From the desk of: Sam C. Chan

Memo on XP SP3 Upgrade

November 5, 2011  

This addresses the common scenario of upgrading very old XP stations from SP2 to SP3. It is not to be installed in a haphazard manner, as it is potentially disruptive in a typical production system, at this juncture. Especially, when so many sensible alternatives are available. My analysis:

  • hardware resource requirements
    • SP3 code is significantly bulkier, thus consumes more memory& disk space
    • during upgrade process, 2G of hard disk space is required for temp files, etc.
    • after installation, it takes up 1.2G ~ 1.8G of additional disk space, half of which is due by backup version of system files, the remainder belong to uninstalling mechanism, and newly expanded executables.
    • system partition would grow by 1.2G ~ 1.8G, making GHOSTing more difficult
  • compatibility issues
    • very old XP systems typically harbor numerous minor corruption, which likely would prevent the upgrade script from patching up executables to the new version
    • some applications have no SP3 compatible version, other would support fresh install onto SP3 platform, but not survive an in-place upgrade.
    • some device drivers have no SP3 support, or work only as a fresh install, but cannot be migrated over to SP3 by Microsoft's patching
  • logistical process considerations
    • during the upgrade process, remote IT will lose connection
    • upon first reboot, Microsoft resets many system settings to default, prompt corresponding reaction from IT
    • upon first reboot, Windows built-in firewall would be activated, preventing all remote access, requiring local intervention, via verbal instructions.
    • all these mean it'd have to be performed during business hours, with all the implied downtime and distraction to staff
  • risk assessment based on my empirical data
    • typical scenario:
      • 6- to 10-year old system
      • 256M to 512M memory
      • 30G to 120G hard drive
      • lots of legacy applications, often from defunct vendors
      • some legacy peripherals (scanner/printer/wifi), without up-to-date driver availability, due to EOL policy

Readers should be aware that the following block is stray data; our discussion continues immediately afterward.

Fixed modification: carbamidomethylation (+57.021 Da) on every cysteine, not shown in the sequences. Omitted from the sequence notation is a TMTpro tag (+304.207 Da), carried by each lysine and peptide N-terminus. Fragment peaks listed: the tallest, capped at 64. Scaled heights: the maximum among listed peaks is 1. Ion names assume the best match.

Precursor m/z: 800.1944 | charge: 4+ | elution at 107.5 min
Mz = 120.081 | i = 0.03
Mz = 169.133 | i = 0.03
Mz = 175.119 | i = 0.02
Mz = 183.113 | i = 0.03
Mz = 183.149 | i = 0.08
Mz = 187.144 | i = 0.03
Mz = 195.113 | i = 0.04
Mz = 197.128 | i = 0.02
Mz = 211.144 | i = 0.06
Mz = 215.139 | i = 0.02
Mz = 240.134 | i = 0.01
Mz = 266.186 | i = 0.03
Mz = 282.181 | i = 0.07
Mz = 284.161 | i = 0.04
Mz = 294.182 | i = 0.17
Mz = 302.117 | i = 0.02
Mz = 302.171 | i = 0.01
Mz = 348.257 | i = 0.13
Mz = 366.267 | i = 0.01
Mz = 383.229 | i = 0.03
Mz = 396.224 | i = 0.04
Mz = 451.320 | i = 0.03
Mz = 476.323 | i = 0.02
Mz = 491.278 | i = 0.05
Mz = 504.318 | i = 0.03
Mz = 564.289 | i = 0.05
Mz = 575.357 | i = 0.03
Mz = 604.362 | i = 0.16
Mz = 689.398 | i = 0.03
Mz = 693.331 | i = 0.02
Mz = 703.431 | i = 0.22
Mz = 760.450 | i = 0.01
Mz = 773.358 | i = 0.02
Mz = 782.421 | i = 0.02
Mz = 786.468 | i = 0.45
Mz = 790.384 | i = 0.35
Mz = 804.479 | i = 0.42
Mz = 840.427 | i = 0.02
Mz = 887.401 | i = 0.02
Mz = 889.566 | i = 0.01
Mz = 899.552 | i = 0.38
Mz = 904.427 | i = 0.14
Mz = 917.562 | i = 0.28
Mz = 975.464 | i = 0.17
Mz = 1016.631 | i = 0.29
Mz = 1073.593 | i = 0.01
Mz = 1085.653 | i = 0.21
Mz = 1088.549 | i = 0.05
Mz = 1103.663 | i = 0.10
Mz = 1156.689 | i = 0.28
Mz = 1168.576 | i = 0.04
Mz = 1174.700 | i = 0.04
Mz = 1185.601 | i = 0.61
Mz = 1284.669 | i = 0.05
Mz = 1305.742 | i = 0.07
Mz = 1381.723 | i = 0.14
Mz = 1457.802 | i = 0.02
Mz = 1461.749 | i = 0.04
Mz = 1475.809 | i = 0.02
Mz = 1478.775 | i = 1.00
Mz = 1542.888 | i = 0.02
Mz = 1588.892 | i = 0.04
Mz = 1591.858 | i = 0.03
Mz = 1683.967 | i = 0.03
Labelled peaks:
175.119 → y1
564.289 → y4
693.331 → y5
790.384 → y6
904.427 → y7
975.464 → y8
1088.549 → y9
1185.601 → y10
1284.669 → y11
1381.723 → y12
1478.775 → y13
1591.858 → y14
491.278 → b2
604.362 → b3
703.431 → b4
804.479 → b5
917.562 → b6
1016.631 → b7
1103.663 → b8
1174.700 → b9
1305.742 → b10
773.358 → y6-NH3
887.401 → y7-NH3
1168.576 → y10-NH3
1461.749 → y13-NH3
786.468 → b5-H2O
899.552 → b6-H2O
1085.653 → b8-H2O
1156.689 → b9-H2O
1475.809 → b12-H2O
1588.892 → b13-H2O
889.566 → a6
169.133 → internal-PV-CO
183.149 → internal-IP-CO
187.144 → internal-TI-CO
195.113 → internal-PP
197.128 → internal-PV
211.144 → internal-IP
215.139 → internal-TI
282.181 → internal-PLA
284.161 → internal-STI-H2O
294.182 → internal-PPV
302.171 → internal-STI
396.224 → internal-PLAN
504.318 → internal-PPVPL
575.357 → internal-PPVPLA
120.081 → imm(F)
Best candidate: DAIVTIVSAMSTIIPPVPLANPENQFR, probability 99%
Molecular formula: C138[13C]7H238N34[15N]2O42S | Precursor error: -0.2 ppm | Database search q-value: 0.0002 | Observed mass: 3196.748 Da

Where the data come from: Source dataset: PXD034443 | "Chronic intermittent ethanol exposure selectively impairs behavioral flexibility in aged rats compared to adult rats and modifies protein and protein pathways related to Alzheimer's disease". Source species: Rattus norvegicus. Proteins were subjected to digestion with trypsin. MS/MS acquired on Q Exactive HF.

• 25% risk of minor glitches, mostly sidestep-able, or possible to live with them
    • 10% risk of major glitches, enough to be considered operationally unacceptable
    • 2% risk of catastrophic melt-down: runaway costs + time drain + stress
  • necessity and justifications
    • when vendors proclaim SP3 is "required," 90% of the time, it reflects only their arbitrary administrative policy, not a technical decision/assessment
      • it is entirely understandable and fair, for vendors to demand certain baselines, so as to reduce their workload & risks.
    • in most cases, such "requirements" can be skipped, and the program would work, and it is commonplace practice by IT dept. everywhere, per their internal priorities and risks assessment.
    • majority of the time, the real reason things don't work lie elsewhere, and it has to be addressed even after SP3 upgrade is performed.
    • of course, it's possible for some software vendor to implement a check, and lock out program functions, or refuse to install, upon detecting non-compliance. In which case, you must make a decision.
  • strategic decisions/directions/alternatives
    • definitely will not casually perform to all XP stations at once
    • at minimum, start with one pilot station, allow reasonable wait period to evaluate & validate, then consider rolling out to remainder
    • it is oft acceptable to forgo certain apps which prompted such upgrade: entirely or at selected stations
    • it might be sensible to designate a single (or subset of) station(s) for such apps
    • consider virtualization for off-loading such apps
    • consider drastic alternatives, such as: pushing up workstation upgrade schedule
    • Bottomline: Avg. $40~$75/station in best case scenario, when nothing went wrong, just spending time taking care of all the basic tasks. $150+/station is not uncommon; and in nightmare scenarios, the sky is the limit.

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